Today Curly, our 1yr old Chesapeake Bay Retriever, is on his way home to Kansas. His adventure started back in July when he was brought into the Moab Animal Shelter. Shortly after his arrival there was a heavy influx of animals and the shelter needed help. The Humane Society of Moab Valley stepped in to assist by taking several dogs, Curly was one such dog.
A couple in the state of Kansas wrote to us asking about Curly. After many e-mails and conversations, they decided to make the drive out to Moab to see this wonderful boy. After speaking with their local vet, long discussions with the family & a cross country adventure from Kansas to Moab it was decided that this would be a good match for our boy. Curly, with his goofy charm and loving nature, won the hearts of this amazing couple.
Curly now looks forward to playing on a 10 acre ranch with his 5 new companions.
Update November 2012
“Curly” (featured in your Rescue Stories) the young energetic Chessie cross that we adopted two years ago quickly became the center of attention at our home near Manhattan Kansas. His name is now “Joey” as my wife said he reminded her of a young kangaroo with his ability to jump. When he came to us he was a still growing 35 pound youngster. He has filled out into a solid 85 pound healthy boy.
Joey shares our home with four other companions two black labs another Chessie and a senior Golden. Joey however is special as he is always by our side and would do about anything to earn praise.A favorite pastime is leaping to catch a ball. His vertical leap is absolutely amazing. To those who aren’t familiar with Chessies: They swim like an otter. You have never seen a dog that loves to swim as much as a Chessie. Our Joey is classic. He would rather swim than run and can stay in the water for hours if we’d let him. His only challenge in the water is when our yearling Black Lab tries to climb on his back to help her when they are swimming together. She is swimming challenged but has great enthusiasm as long as our Chessies are in the water too. As you can tell our dogs are part of the family and we enjoy them dearly. Our special thanks to the Humane Society of Moab Valley for rescuing Joey. While he is still a “desert dog” at heart (he doesn’t care for humidity) he is an important part of our family. Keep up the terrific job that you do!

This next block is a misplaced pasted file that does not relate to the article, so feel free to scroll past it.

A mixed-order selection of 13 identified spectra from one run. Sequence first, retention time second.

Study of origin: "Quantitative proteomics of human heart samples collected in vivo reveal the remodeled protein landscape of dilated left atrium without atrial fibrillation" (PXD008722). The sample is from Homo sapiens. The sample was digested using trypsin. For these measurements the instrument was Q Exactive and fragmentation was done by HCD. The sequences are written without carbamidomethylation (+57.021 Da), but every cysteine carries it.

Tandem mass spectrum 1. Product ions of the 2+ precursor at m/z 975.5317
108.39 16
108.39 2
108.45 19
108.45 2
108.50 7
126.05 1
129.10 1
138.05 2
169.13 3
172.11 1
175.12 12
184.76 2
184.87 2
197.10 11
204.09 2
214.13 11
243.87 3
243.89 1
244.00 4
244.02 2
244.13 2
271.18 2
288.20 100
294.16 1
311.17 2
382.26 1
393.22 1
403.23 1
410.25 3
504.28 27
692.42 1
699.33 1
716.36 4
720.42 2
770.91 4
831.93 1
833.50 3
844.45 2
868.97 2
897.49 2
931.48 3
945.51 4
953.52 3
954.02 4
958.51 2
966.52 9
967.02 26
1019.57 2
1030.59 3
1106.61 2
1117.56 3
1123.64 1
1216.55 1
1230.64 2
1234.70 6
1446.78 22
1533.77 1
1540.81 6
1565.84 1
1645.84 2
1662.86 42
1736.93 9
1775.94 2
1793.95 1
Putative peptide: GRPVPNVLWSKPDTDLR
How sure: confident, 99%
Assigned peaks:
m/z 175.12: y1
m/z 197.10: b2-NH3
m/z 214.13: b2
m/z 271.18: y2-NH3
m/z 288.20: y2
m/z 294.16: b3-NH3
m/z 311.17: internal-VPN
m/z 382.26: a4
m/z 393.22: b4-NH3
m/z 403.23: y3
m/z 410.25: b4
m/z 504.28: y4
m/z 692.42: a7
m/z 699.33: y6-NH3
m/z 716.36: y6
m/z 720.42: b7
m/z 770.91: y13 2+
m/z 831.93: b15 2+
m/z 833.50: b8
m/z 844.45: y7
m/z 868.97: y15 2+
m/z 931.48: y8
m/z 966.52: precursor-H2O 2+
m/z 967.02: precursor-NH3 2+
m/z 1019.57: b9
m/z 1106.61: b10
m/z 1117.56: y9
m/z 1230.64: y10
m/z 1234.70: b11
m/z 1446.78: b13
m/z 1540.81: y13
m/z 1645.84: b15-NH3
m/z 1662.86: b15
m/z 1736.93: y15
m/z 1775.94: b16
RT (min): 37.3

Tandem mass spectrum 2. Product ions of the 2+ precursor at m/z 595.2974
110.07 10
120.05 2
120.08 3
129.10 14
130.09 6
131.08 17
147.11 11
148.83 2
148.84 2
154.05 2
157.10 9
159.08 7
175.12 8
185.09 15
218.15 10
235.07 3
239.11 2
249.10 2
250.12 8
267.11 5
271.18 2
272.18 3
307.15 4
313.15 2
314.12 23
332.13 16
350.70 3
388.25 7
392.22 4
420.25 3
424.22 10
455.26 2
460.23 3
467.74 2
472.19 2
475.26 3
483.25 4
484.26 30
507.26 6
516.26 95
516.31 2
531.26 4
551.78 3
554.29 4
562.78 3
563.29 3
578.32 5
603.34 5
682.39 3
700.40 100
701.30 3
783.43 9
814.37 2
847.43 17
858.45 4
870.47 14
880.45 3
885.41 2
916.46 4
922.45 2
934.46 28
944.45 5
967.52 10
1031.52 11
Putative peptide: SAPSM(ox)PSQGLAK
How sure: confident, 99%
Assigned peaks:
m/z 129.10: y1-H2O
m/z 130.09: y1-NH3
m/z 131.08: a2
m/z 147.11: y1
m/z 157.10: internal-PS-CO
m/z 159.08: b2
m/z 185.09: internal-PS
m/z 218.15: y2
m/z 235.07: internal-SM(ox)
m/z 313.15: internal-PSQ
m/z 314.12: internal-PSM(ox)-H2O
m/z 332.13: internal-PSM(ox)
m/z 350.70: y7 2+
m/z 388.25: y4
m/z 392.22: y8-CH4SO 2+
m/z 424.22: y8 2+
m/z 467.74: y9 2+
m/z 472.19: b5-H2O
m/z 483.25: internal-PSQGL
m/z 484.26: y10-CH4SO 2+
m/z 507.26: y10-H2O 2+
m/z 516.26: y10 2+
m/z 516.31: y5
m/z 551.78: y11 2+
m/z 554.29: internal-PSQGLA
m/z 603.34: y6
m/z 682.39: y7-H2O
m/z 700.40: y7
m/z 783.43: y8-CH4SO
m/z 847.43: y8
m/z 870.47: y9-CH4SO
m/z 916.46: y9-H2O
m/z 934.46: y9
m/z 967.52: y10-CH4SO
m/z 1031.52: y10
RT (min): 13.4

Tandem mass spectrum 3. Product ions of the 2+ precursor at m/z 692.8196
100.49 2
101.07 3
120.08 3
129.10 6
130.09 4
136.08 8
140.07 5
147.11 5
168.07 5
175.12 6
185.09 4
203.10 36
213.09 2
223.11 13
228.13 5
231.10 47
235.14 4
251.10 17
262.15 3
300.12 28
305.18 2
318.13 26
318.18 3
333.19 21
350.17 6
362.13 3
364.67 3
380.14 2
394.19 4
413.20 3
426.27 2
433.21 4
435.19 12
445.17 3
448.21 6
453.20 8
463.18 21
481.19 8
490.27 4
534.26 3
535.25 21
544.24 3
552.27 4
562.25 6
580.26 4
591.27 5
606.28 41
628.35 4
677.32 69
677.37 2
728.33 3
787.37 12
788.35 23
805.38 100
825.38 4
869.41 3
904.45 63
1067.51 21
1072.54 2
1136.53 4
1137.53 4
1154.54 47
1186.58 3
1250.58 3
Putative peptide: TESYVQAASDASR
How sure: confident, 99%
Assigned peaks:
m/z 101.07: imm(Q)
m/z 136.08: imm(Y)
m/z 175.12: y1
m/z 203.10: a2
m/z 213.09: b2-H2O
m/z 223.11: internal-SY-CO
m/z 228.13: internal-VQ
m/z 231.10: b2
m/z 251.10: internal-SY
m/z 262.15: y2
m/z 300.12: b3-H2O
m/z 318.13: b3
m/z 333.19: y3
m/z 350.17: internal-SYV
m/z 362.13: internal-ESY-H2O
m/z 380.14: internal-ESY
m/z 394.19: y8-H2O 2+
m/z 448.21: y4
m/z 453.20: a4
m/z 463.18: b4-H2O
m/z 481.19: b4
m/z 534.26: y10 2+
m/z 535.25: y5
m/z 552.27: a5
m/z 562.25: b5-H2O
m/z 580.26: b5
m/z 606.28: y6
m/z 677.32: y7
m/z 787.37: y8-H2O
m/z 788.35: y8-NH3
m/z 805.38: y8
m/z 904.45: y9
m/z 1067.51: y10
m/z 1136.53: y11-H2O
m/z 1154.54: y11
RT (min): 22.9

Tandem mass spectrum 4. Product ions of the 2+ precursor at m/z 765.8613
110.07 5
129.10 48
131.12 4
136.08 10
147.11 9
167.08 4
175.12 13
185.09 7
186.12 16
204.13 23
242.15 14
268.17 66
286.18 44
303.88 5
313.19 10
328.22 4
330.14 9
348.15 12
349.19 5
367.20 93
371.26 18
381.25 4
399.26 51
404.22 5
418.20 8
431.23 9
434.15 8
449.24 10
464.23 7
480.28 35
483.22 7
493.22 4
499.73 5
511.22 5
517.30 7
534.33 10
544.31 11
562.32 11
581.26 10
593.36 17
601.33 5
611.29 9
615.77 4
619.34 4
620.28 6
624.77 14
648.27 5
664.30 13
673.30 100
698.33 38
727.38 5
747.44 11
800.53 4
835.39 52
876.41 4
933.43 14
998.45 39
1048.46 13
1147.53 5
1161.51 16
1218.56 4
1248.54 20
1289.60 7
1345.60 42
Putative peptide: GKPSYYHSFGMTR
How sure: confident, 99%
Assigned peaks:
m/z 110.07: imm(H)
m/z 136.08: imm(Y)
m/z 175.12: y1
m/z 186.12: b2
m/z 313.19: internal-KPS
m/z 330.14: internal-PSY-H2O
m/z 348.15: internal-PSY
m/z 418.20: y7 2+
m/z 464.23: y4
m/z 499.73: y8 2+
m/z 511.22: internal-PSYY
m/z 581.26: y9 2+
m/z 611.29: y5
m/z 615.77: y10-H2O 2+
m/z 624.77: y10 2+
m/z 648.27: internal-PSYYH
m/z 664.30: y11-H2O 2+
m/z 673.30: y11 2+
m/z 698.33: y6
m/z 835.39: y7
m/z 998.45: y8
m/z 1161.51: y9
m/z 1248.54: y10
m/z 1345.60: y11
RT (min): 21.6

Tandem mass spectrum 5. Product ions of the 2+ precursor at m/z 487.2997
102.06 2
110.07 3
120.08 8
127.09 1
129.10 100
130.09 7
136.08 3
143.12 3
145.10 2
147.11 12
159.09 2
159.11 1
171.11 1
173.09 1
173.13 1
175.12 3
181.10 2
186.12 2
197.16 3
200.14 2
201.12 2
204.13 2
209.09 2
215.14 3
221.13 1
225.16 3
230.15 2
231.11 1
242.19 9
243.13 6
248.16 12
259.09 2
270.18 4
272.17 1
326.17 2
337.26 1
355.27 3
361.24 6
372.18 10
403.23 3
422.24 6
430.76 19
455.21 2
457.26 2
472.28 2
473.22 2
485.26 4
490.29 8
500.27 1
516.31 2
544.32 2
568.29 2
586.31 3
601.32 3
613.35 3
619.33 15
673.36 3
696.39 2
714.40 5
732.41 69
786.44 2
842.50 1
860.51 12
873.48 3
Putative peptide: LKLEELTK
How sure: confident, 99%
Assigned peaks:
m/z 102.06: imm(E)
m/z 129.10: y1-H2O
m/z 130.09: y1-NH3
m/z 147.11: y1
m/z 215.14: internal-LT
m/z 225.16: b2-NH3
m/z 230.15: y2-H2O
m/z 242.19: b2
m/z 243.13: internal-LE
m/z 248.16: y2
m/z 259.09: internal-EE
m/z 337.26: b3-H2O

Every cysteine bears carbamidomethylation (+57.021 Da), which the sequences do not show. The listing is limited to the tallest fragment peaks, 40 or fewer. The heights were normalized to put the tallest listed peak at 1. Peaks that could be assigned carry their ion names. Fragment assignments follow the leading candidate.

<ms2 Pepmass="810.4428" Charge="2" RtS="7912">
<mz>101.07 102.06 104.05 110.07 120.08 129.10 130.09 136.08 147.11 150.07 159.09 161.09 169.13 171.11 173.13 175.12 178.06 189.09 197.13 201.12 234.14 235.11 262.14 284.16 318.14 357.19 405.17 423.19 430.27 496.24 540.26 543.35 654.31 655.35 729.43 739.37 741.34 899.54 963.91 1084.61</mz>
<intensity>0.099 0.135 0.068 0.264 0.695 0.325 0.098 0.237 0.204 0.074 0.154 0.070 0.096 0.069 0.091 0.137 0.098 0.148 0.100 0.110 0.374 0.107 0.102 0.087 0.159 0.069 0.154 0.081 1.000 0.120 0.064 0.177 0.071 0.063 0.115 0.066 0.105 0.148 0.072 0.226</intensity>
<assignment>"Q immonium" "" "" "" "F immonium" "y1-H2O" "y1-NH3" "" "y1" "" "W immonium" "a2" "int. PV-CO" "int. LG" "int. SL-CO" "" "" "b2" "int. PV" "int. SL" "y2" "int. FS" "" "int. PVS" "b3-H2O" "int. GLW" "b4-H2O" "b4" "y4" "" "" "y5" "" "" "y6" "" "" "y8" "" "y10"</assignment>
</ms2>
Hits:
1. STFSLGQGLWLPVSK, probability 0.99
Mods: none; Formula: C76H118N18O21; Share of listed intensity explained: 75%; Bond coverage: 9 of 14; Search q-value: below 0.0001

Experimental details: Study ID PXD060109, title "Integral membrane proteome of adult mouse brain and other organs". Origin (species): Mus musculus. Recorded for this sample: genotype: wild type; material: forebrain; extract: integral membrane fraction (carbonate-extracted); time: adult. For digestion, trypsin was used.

By Carlin and Stephanie Murphy; Alma, KS
Brody’s story is like many others in the animal rescue world. A witness saw his owners open the car door, push Brody out, and then take off down the highway. They were never located. A deputy brought Brody into the Moab City Animal Shelter where his story really began in January of 2011.
Brody is a brindle Chow-Chow mix with lots of soft fur. When he arrived he was a bit of a hairy mess, but with lots of love and attention is the dog you see today. Brody was walked and trained by volunteers at the shelter and occasionally brushed and bathed. He lived at the Moab City Animal Shelter for almost a year and during that time he learned basic commands, leash-walking skills and how to play with every other type of dog available. He was often taken to the Dog Park by volunteers and got along well with everyone he met.